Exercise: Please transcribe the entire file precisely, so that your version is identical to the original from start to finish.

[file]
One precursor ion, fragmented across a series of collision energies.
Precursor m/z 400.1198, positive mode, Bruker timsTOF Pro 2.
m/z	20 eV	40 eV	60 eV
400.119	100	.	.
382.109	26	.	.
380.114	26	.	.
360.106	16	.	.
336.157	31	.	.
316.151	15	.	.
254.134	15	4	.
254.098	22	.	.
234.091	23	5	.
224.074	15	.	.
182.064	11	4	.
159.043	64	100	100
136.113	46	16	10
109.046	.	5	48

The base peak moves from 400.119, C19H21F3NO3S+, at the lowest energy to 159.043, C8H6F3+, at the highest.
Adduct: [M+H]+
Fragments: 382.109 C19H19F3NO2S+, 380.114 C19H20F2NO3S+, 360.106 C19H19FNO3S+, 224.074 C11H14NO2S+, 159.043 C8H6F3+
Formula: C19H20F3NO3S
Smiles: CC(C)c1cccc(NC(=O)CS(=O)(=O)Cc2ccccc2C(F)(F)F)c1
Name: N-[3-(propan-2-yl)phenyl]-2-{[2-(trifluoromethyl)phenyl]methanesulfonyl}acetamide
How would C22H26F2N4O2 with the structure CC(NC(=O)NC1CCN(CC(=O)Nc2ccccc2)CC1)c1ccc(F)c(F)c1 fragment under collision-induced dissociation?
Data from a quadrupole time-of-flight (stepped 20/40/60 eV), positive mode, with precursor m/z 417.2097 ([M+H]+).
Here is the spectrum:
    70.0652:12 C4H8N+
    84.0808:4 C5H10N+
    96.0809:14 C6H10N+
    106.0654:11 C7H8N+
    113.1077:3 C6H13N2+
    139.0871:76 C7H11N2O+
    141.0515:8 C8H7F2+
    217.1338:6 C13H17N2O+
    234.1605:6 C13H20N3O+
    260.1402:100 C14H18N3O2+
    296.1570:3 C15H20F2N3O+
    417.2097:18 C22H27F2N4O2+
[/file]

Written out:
One precursor ion, fragmented across a series of collision energies.
Precursor m/z 400.1198, positive mode, Bruker timsTOF Pro 2.
m/z	20 eV	40 eV	60 eV
400.119	100	.	.
382.109	26	.	.
380.114	26	.	.
360.106	16	.	.
336.157	31	.	.
316.151	15	.	.
254.134	15	4	.
254.098	22	.	.
234.091	23	5	.
224.074	15	.	.
182.064	11	4	.
159.043	64	100	100
136.113	46	16	10
109.046	.	5	48

The base peak moves from 400.119, C19H21F3NO3S+, at the lowest energy to 159.043, C8H6F3+, at the highest.
Adduct: [M+H]+
Fragments: 382.109 C19H19F3NO2S+, 380.114 C19H20F2NO3S+, 360.106 C19H19FNO3S+, 224.074 C11H14NO2S+, 159.043 C8H6F3+
Formula: C19H20F3NO3S
Smiles: CC(C)c1cccc(NC(=O)CS(=O)(=O)Cc2ccccc2C(F)(F)F)c1
Name: N-[3-(propan-2-yl)phenyl]-2-{[2-(trifluoromethyl)phenyl]methanesulfonyl}acetamide
How would C22H26F2N4O2 with the structure CC(NC(=O)NC1CCN(CC(=O)Nc2ccccc2)CC1)c1ccc(F)c(F)c1 fragment under collision-induced dissociation?
Data from a quadrupole time-of-flight (stepped 20/40/60 eV), positive mode, with precursor m/z 417.2097 ([M+H]+).
Here is the spectrum:
    70.0652:12 C4H8N+
    84.0808:4 C5H10N+
    96.0809:14 C6H10N+
    106.0654:11 C7H8N+
    113.1077:3 C6H13N2+
    139.0871:76 C7H11N2O+
    141.0515:8 C8H7F2+
    217.1338:6 C13H17N2O+
    234.1605:6 C13H20N3O+
    260.1402:100 C14H18N3O2+
    296.1570:3 C15H20F2N3O+
    417.2097:18 C22H27F2N4O2+